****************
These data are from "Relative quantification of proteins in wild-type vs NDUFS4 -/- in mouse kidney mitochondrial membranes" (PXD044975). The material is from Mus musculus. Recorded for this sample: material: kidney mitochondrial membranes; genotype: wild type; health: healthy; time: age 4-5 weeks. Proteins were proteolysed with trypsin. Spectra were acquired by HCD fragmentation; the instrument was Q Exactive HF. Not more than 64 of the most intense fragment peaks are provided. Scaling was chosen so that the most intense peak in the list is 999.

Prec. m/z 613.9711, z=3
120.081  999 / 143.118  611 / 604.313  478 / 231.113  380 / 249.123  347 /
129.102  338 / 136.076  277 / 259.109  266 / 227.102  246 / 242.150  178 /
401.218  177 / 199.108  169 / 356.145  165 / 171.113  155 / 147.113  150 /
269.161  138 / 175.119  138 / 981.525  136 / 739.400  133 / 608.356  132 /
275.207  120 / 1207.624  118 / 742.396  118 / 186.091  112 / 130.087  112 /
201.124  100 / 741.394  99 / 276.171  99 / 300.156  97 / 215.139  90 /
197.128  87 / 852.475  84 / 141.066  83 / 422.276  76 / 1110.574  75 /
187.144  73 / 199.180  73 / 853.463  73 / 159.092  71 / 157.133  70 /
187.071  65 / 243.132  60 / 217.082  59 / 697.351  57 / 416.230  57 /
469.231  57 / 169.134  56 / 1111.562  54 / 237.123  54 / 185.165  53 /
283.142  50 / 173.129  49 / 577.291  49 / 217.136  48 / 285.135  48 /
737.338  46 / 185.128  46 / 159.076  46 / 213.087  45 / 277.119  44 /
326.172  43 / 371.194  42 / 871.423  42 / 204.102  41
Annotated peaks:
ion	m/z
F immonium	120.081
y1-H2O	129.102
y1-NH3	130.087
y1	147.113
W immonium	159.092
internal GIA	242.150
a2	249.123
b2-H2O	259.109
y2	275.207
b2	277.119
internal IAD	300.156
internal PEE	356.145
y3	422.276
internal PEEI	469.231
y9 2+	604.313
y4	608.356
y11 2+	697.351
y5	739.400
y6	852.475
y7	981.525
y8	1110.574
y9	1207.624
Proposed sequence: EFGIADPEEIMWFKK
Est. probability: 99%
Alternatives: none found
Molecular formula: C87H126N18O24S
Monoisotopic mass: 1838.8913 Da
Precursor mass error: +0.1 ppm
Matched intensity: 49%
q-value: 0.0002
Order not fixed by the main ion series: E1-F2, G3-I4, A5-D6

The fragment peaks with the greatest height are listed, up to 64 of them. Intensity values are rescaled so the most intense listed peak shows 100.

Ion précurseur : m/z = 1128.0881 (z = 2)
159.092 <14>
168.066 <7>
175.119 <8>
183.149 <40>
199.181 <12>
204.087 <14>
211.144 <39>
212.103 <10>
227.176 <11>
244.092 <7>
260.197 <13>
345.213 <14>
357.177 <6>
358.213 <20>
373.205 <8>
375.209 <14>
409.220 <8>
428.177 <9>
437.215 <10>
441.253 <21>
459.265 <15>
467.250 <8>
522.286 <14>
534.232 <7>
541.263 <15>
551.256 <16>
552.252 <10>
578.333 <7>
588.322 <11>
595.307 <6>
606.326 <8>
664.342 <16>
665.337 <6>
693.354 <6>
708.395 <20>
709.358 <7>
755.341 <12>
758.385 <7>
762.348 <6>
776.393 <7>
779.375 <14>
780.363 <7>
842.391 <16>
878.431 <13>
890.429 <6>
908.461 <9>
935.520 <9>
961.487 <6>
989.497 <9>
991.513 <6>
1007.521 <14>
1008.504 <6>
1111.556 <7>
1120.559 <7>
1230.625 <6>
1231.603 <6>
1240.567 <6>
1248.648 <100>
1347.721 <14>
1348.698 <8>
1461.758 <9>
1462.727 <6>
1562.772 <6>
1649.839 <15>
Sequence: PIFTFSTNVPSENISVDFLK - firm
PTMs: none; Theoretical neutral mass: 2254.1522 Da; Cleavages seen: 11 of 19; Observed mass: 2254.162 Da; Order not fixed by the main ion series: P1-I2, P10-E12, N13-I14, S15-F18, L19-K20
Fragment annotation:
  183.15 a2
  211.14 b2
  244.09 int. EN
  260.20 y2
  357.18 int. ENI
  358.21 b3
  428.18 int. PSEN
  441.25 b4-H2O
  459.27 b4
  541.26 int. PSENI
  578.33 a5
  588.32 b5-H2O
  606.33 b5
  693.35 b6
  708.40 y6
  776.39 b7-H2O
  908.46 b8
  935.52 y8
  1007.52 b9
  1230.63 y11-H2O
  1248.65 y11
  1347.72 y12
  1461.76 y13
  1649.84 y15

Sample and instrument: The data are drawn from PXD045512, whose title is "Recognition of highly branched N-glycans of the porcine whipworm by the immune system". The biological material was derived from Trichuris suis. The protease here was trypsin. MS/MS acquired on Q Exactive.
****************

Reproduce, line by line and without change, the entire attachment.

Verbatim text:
These data are from "Relative quantification of proteins in wild-type vs NDUFS4 -/- in mouse kidney mitochondrial membranes" (PXD044975). The material is from Mus musculus. Recorded for this sample: material: kidney mitochondrial membranes; genotype: wild type; health: healthy; time: age 4-5 weeks. Proteins were proteolysed with trypsin. Spectra were acquired by HCD fragmentation; the instrument was Q Exactive HF. Not more than 64 of the most intense fragment peaks are provided. Scaling was chosen so that the most intense peak in the list is 999.

Prec. m/z 613.9711, z=3
120.081  999 / 143.118  611 / 604.313  478 / 231.113  380 / 249.123  347 /
129.102  338 / 136.076  277 / 259.109  266 / 227.102  246 / 242.150  178 /
401.218  177 / 199.108  169 / 356.145  165 / 171.113  155 / 147.113  150 /
269.161  138 / 175.119  138 / 981.525  136 / 739.400  133 / 608.356  132 /
275.207  120 / 1207.624  118 / 742.396  118 / 186.091  112 / 130.087  112 /
201.124  100 / 741.394  99 / 276.171  99 / 300.156  97 / 215.139  90 /
197.128  87 / 852.475  84 / 141.066  83 / 422.276  76 / 1110.574  75 /
187.144  73 / 199.180  73 / 853.463  73 / 159.092  71 / 157.133  70 /
187.071  65 / 243.132  60 / 217.082  59 / 697.351  57 / 416.230  57 /
469.231  57 / 169.134  56 / 1111.562  54 / 237.123  54 / 185.165  53 /
283.142  50 / 173.129  49 / 577.291  49 / 217.136  48 / 285.135  48 /
737.338  46 / 185.128  46 / 159.076  46 / 213.087  45 / 277.119  44 /
326.172  43 / 371.194  42 / 871.423  42 / 204.102  41
Annotated peaks:
ion	m/z
F immonium	120.081
y1-H2O	129.102
y1-NH3	130.087
y1	147.113
W immonium	159.092
internal GIA	242.150
a2	249.123
b2-H2O	259.109
y2	275.207
b2	277.119
internal IAD	300.156
internal PEE	356.145
y3	422.276
internal PEEI	469.231
y9 2+	604.313
y4	608.356
y11 2+	697.351
y5	739.400
y6	852.475
y7	981.525
y8	1110.574
y9	1207.624
Proposed sequence: EFGIADPEEIMWFKK
Est. probability: 99%
Alternatives: none found
Molecular formula: C87H126N18O24S
Monoisotopic mass: 1838.8913 Da
Precursor mass error: +0.1 ppm
Matched intensity: 49%
q-value: 0.0002
Order not fixed by the main ion series: E1-F2, G3-I4, A5-D6

The fragment peaks with the greatest height are listed, up to 64 of them. Intensity values are rescaled so the most intense listed peak shows 100.

Ion précurseur : m/z = 1128.0881 (z = 2)
159.092 <14>
168.066 <7>
175.119 <8>
183.149 <40>
199.181 <12>
204.087 <14>
211.144 <39>
212.103 <10>
227.176 <11>
244.092 <7>
260.197 <13>
345.213 <14>
357.177 <6>
358.213 <20>
373.205 <8>
375.209 <14>
409.220 <8>
428.177 <9>
437.215 <10>
441.253 <21>
459.265 <15>
467.250 <8>
522.286 <14>
534.232 <7>
541.263 <15>
551.256 <16>
552.252 <10>
578.333 <7>
588.322 <11>
595.307 <6>
606.326 <8>
664.342 <16>
665.337 <6>
693.354 <6>
708.395 <20>
709.358 <7>
755.341 <12>
758.385 <7>
762.348 <6>
776.393 <7>
779.375 <14>
780.363 <7>
842.391 <16>
878.431 <13>
890.429 <6>
908.461 <9>
935.520 <9>
961.487 <6>
989.497 <9>
991.513 <6>
1007.521 <14>
1008.504 <6>
1111.556 <7>
1120.559 <7>
1230.625 <6>
1231.603 <6>
1240.567 <6>
1248.648 <100>
1347.721 <14>
1348.698 <8>
1461.758 <9>
1462.727 <6>
1562.772 <6>
1649.839 <15>
Sequence: PIFTFSTNVPSENISVDFLK - firm
PTMs: none; Theoretical neutral mass: 2254.1522 Da; Cleavages seen: 11 of 19; Observed mass: 2254.162 Da; Order not fixed by the main ion series: P1-I2, P10-E12, N13-I14, S15-F18, L19-K20
Fragment annotation:
  183.15 a2
  211.14 b2
  244.09 int. EN
  260.20 y2
  357.18 int. ENI
  358.21 b3
  428.18 int. PSEN
  441.25 b4-H2O
  459.27 b4
  541.26 int. PSENI
  578.33 a5
  588.32 b5-H2O
  606.33 b5
  693.35 b6
  708.40 y6
  776.39 b7-H2O
  908.46 b8
  935.52 y8
  1007.52 b9
  1230.63 y11-H2O
  1248.65 y11
  1347.72 y12
  1461.76 y13
  1649.84 y15

Sample and instrument: The data are drawn from PXD045512, whose title is "Recognition of highly branched N-glycans of the porcine whipworm by the immune system". The biological material was derived from Trichuris suis. The protease here was trypsin. MS/MS acquired on Q Exactive.